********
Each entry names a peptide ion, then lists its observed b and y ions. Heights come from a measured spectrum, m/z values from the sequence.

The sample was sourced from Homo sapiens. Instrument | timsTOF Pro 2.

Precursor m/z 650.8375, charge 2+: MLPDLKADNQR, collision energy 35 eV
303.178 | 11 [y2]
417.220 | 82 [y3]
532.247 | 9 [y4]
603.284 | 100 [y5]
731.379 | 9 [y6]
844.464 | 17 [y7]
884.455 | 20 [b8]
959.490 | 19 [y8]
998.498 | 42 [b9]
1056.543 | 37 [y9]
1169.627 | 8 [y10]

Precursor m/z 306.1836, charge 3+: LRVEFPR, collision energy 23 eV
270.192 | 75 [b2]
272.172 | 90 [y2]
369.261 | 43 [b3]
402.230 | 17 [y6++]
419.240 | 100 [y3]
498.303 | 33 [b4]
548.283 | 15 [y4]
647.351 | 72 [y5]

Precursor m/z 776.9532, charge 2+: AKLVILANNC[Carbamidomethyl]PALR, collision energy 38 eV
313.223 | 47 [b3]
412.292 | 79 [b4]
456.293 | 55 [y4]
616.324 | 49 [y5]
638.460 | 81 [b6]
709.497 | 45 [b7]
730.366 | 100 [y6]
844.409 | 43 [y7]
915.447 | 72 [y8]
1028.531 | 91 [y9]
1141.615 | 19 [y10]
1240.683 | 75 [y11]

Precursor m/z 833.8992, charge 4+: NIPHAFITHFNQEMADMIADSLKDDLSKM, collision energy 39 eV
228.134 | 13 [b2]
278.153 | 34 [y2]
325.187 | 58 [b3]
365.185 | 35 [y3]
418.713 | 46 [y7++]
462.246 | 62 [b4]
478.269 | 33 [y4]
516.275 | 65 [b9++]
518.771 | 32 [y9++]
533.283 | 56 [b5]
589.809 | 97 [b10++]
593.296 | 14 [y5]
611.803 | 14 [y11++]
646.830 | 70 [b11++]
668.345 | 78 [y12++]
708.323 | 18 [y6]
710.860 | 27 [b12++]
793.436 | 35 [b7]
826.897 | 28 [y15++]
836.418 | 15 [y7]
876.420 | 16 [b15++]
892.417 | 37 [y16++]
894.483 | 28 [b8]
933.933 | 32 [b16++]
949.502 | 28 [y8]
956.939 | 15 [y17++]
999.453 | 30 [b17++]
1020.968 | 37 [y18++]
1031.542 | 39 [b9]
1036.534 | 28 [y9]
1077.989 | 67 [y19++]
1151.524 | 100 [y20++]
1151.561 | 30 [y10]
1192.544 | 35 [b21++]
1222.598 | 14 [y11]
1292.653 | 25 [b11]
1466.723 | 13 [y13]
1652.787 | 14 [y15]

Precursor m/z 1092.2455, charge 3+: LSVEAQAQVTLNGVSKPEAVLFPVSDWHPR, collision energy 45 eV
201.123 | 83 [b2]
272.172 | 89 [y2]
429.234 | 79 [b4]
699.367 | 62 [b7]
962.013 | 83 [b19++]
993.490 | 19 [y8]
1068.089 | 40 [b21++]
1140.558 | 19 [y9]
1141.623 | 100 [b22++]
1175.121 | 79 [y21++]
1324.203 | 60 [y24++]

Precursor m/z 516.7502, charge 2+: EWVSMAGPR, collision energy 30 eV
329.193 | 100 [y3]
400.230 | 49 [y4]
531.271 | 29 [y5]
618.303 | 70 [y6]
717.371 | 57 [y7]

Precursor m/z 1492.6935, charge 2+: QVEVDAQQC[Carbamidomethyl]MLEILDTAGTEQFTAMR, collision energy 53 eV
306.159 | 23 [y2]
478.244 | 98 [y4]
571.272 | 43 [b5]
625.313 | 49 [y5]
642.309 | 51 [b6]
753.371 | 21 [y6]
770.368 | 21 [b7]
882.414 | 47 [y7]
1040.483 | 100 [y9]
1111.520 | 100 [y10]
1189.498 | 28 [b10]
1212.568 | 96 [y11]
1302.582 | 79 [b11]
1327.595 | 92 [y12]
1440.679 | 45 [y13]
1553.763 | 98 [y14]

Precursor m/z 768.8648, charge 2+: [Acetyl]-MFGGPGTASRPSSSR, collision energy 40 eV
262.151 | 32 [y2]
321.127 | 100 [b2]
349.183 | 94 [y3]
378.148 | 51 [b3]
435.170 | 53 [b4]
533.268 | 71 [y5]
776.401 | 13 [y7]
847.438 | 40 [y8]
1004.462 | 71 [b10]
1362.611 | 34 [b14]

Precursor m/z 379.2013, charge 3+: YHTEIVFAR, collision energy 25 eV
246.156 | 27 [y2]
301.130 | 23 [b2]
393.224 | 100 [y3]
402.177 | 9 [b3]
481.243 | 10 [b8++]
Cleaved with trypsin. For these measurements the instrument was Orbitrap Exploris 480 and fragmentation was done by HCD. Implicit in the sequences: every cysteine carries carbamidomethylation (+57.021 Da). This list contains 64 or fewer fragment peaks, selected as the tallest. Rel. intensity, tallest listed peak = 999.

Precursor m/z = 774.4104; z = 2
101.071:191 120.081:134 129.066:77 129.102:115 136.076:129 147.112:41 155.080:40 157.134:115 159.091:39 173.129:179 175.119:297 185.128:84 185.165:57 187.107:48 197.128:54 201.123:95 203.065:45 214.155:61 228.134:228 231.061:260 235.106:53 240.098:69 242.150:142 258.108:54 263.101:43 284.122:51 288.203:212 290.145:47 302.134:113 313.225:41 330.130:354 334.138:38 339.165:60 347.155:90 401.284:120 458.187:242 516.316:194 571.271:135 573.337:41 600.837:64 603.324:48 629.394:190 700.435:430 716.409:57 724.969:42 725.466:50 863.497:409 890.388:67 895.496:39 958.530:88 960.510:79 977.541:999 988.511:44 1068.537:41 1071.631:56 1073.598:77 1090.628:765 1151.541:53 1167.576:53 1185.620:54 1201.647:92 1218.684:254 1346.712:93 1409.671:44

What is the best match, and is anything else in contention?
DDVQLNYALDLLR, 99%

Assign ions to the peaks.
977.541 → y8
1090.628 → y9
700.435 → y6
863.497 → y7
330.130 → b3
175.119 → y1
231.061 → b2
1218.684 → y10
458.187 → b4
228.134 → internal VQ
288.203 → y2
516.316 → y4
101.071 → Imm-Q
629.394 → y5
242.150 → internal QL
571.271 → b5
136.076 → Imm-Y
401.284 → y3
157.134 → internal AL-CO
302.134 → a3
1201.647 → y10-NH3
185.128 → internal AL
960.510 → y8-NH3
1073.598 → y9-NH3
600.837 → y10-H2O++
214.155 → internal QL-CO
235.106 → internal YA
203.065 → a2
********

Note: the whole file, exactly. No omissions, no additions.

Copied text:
Each entry names a peptide ion, then lists its observed b and y ions. Heights come from a measured spectrum, m/z values from the sequence.

The sample was sourced from Homo sapiens. Instrument | timsTOF Pro 2.

Precursor m/z 650.8375, charge 2+: MLPDLKADNQR, collision energy 35 eV
303.178 | 11 [y2]
417.220 | 82 [y3]
532.247 | 9 [y4]
603.284 | 100 [y5]
731.379 | 9 [y6]
844.464 | 17 [y7]
884.455 | 20 [b8]
959.490 | 19 [y8]
998.498 | 42 [b9]
1056.543 | 37 [y9]
1169.627 | 8 [y10]

Precursor m/z 306.1836, charge 3+: LRVEFPR, collision energy 23 eV
270.192 | 75 [b2]
272.172 | 90 [y2]
369.261 | 43 [b3]
402.230 | 17 [y6++]
419.240 | 100 [y3]
498.303 | 33 [b4]
548.283 | 15 [y4]
647.351 | 72 [y5]

Precursor m/z 776.9532, charge 2+: AKLVILANNC[Carbamidomethyl]PALR, collision energy 38 eV
313.223 | 47 [b3]
412.292 | 79 [b4]
456.293 | 55 [y4]
616.324 | 49 [y5]
638.460 | 81 [b6]
709.497 | 45 [b7]
730.366 | 100 [y6]
844.409 | 43 [y7]
915.447 | 72 [y8]
1028.531 | 91 [y9]
1141.615 | 19 [y10]
1240.683 | 75 [y11]

Precursor m/z 833.8992, charge 4+: NIPHAFITHFNQEMADMIADSLKDDLSKM, collision energy 39 eV
228.134 | 13 [b2]
278.153 | 34 [y2]
325.187 | 58 [b3]
365.185 | 35 [y3]
418.713 | 46 [y7++]
462.246 | 62 [b4]
478.269 | 33 [y4]
516.275 | 65 [b9++]
518.771 | 32 [y9++]
533.283 | 56 [b5]
589.809 | 97 [b10++]
593.296 | 14 [y5]
611.803 | 14 [y11++]
646.830 | 70 [b11++]
668.345 | 78 [y12++]
708.323 | 18 [y6]
710.860 | 27 [b12++]
793.436 | 35 [b7]
826.897 | 28 [y15++]
836.418 | 15 [y7]
876.420 | 16 [b15++]
892.417 | 37 [y16++]
894.483 | 28 [b8]
933.933 | 32 [b16++]
949.502 | 28 [y8]
956.939 | 15 [y17++]
999.453 | 30 [b17++]
1020.968 | 37 [y18++]
1031.542 | 39 [b9]
1036.534 | 28 [y9]
1077.989 | 67 [y19++]
1151.524 | 100 [y20++]
1151.561 | 30 [y10]
1192.544 | 35 [b21++]
1222.598 | 14 [y11]
1292.653 | 25 [b11]
1466.723 | 13 [y13]
1652.787 | 14 [y15]

Precursor m/z 1092.2455, charge 3+: LSVEAQAQVTLNGVSKPEAVLFPVSDWHPR, collision energy 45 eV
201.123 | 83 [b2]
272.172 | 89 [y2]
429.234 | 79 [b4]
699.367 | 62 [b7]
962.013 | 83 [b19++]
993.490 | 19 [y8]
1068.089 | 40 [b21++]
1140.558 | 19 [y9]
1141.623 | 100 [b22++]
1175.121 | 79 [y21++]
1324.203 | 60 [y24++]

Precursor m/z 516.7502, charge 2+: EWVSMAGPR, collision energy 30 eV
329.193 | 100 [y3]
400.230 | 49 [y4]
531.271 | 29 [y5]
618.303 | 70 [y6]
717.371 | 57 [y7]

Precursor m/z 1492.6935, charge 2+: QVEVDAQQC[Carbamidomethyl]MLEILDTAGTEQFTAMR, collision energy 53 eV
306.159 | 23 [y2]
478.244 | 98 [y4]
571.272 | 43 [b5]
625.313 | 49 [y5]
642.309 | 51 [b6]
753.371 | 21 [y6]
770.368 | 21 [b7]
882.414 | 47 [y7]
1040.483 | 100 [y9]
1111.520 | 100 [y10]
1189.498 | 28 [b10]
1212.568 | 96 [y11]
1302.582 | 79 [b11]
1327.595 | 92 [y12]
1440.679 | 45 [y13]
1553.763 | 98 [y14]

Precursor m/z 768.8648, charge 2+: [Acetyl]-MFGGPGTASRPSSSR, collision energy 40 eV
262.151 | 32 [y2]
321.127 | 100 [b2]
349.183 | 94 [y3]
378.148 | 51 [b3]
435.170 | 53 [b4]
533.268 | 71 [y5]
776.401 | 13 [y7]
847.438 | 40 [y8]
1004.462 | 71 [b10]
1362.611 | 34 [b14]

Precursor m/z 379.2013, charge 3+: YHTEIVFAR, collision energy 25 eV
246.156 | 27 [y2]
301.130 | 23 [b2]
393.224 | 100 [y3]
402.177 | 9 [b3]
481.243 | 10 [b8++]
Cleaved with trypsin. For these measurements the instrument was Orbitrap Exploris 480 and fragmentation was done by HCD. Implicit in the sequences: every cysteine carries carbamidomethylation (+57.021 Da). This list contains 64 or fewer fragment peaks, selected as the tallest. Rel. intensity, tallest listed peak = 999.

Precursor m/z = 774.4104; z = 2
101.071:191 120.081:134 129.066:77 129.102:115 136.076:129 147.112:41 155.080:40 157.134:115 159.091:39 173.129:179 175.119:297 185.128:84 185.165:57 187.107:48 197.128:54 201.123:95 203.065:45 214.155:61 228.134:228 231.061:260 235.106:53 240.098:69 242.150:142 258.108:54 263.101:43 284.122:51 288.203:212 290.145:47 302.134:113 313.225:41 330.130:354 334.138:38 339.165:60 347.155:90 401.284:120 458.187:242 516.316:194 571.271:135 573.337:41 600.837:64 603.324:48 629.394:190 700.435:430 716.409:57 724.969:42 725.466:50 863.497:409 890.388:67 895.496:39 958.530:88 960.510:79 977.541:999 988.511:44 1068.537:41 1071.631:56 1073.598:77 1090.628:765 1151.541:53 1167.576:53 1185.620:54 1201.647:92 1218.684:254 1346.712:93 1409.671:44

What is the best match, and is anything else in contention?
DDVQLNYALDLLR, 99%

Assign ions to the peaks.
977.541 → y8
1090.628 → y9
700.435 → y6
863.497 → y7
330.130 → b3
175.119 → y1
231.061 → b2
1218.684 → y10
458.187 → b4
228.134 → internal VQ
288.203 → y2
516.316 → y4
101.071 → Imm-Q
629.394 → y5
242.150 → internal QL
571.271 → b5
136.076 → Imm-Y
401.284 → y3
157.134 → internal AL-CO
302.134 → a3
1201.647 → y10-NH3
185.128 → internal AL
960.510 → y8-NH3
1073.598 → y9-NH3
600.837 → y10-H2O++
214.155 → internal QL-CO
235.106 → internal YA
203.065 → a2